Territorial Disputes and Nationalism: A Comparative Case Study of China and Vietnam

Hannah Cotillon

Abstract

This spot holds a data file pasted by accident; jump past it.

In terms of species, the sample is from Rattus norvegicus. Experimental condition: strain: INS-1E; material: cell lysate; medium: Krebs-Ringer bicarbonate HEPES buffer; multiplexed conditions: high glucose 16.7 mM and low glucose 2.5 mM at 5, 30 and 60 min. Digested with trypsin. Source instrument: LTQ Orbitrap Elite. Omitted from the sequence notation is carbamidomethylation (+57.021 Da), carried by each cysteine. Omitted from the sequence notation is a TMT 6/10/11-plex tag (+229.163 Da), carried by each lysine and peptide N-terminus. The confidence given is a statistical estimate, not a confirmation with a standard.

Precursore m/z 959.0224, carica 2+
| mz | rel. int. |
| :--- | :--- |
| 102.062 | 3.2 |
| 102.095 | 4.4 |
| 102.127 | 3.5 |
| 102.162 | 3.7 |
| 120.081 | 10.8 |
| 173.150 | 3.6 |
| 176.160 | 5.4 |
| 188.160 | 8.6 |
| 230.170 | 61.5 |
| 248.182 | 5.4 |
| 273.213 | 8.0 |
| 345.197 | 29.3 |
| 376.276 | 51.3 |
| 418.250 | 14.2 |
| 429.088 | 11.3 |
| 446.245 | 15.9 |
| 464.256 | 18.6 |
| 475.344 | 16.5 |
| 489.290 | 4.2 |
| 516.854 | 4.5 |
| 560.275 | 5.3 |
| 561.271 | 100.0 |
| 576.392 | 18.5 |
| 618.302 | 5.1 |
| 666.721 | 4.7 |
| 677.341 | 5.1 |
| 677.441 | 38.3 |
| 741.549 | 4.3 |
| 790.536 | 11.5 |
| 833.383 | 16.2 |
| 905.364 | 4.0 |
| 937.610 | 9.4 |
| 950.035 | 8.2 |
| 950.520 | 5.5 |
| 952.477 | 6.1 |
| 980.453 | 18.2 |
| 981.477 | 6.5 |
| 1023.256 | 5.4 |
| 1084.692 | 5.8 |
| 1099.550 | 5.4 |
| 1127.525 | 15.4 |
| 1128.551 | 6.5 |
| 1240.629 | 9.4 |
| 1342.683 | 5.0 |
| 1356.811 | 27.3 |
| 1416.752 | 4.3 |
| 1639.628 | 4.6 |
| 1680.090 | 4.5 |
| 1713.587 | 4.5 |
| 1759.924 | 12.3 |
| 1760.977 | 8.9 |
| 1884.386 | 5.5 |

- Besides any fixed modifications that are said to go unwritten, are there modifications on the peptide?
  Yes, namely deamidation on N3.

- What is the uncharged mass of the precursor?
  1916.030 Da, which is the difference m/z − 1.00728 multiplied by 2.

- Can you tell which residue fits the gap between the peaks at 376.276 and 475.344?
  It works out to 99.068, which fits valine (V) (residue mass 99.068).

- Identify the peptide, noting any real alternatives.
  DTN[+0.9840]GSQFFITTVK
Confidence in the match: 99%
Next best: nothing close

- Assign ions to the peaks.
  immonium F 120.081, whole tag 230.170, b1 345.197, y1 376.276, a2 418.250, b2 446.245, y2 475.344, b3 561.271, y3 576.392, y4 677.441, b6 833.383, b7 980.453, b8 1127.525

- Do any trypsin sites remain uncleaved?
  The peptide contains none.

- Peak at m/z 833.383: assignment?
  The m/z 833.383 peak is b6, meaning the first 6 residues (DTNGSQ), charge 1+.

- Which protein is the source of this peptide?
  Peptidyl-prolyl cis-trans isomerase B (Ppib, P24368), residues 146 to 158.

In autocracies, nationalism appears to have merged with geopolitical thinking. In light of this geopoliticisation of nationalism, it is surprising that the literature has paid virtually no attention to the role of territorial disputes as a conditioning factor. The present study seeks to further enhance the field by factoring in the role of territorial disputes in triggering different expressions of nationalism. It develops an analytical framework for typologies of nationalism according to four territorial disputes: China’s dispute with Vietnam over maritime territory in the South China Sea, China’s dispute with Japan over maritime territory in the East China Sea, Vietnam’s dispute with Cambodia over territorial border demarcations, and Vietnam’s dispute with China over maritime territory in the South China Sea. The respective disputes of China and Vietnam are analysed and tested against criteria of expressions of nationalism in autocracies. We find that territorial disputes and therefore external context are important conditioning factors of nationalism in autocracies.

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